Norfolk and Suffolk to share in £150m plan to tackle flooding

Heavy rain caused flooding in Long Stratton

Norfolk and Suffolk are to share in innovative technologies as part of a £150m scheme to beat flooding. A file picture of flooding in Long Stratton in December 2020. - Credit: Ella Wilkinson

Norfolk and Suffolk are to share in innovative technologies involving flood alert apps and "sponge" road surfaces as part of a £150m scheme to combat flooding.

The Department for Environment, Food and Rural Affairs (Defra) has announced the multi-million pound package to be shared between 25 local schemes aiming to improve waterway defences and coastal resilience.

Norfolk and Suffolk are two of the 25 areas set to benefit from specialised innovative projects aimed at improving flood defences and coastal resilience.

No more details of local schemes for the two counties have been given.

The scheme is part of the government's new Flood and Coastal Resilience Innovation Programme - an effort to develop and test new approaches to tackling coastal erosion and mainland flooding.

The Environment Agency (EA) will manage the scheme in which a wide range of approaches tailored to local communities will be trialled.

Environment minister Rebecca Pow said the government has pledged to invest £5.2 billion in 2,000 new flood and coastal defences over the next six years.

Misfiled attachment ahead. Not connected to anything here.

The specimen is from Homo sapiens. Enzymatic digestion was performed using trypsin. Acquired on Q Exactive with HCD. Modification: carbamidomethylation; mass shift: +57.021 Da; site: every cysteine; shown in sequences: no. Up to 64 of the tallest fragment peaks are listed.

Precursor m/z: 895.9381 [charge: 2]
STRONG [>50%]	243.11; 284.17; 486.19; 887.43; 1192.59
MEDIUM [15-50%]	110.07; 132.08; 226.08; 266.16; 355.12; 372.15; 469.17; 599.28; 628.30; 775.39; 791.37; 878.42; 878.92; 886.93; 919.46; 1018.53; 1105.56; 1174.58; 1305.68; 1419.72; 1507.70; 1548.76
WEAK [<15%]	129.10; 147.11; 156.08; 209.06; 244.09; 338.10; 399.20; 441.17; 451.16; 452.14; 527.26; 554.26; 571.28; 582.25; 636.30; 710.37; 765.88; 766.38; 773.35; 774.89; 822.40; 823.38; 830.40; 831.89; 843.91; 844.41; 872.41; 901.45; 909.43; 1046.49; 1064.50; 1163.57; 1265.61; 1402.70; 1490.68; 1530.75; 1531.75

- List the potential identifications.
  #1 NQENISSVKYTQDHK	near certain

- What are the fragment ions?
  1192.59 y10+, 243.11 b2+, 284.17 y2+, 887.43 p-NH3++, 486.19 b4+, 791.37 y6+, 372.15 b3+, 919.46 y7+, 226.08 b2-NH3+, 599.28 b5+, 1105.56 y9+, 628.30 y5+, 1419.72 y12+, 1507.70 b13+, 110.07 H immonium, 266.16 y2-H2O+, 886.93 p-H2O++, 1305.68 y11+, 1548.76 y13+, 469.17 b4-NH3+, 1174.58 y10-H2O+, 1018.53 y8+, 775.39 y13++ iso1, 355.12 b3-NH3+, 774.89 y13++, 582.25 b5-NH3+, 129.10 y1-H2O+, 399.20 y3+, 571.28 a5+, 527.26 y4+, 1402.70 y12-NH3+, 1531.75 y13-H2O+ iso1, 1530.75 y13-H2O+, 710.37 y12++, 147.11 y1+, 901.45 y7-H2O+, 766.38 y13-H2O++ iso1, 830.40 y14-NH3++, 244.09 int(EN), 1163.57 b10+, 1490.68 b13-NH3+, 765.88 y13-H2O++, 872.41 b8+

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The minister insisted "long-term approaches to improve communities' resilience" is vital in the face of climate change.

She said: "These 25 projects will not only help to inform future approaches to prepare communities for flooding and coastal change across the country, but also help reinforce the UK's position as a world leader in innovation and new technology as we build back better."

Emma Howard Boyd, chair of the Environment Agency, said the project is "extremely exciting" and could be replicated on a larger scale around the world if successful.

She said: "The innovation programme is extremely exciting as it begins to put new aspects of the national flood and coastal erosion risk strategy to the test.

"What we learn will inform our approach to the climate crisis in the coming decades and it's something to tell our international partners about at Cop26.

"I'm particularly interested in the projects that test the ability of nature-based projects to generate revenue.

"If successful, these could be scaled up by private finance around the world, helping to prepare for climate shocks, restore nature and create jobs."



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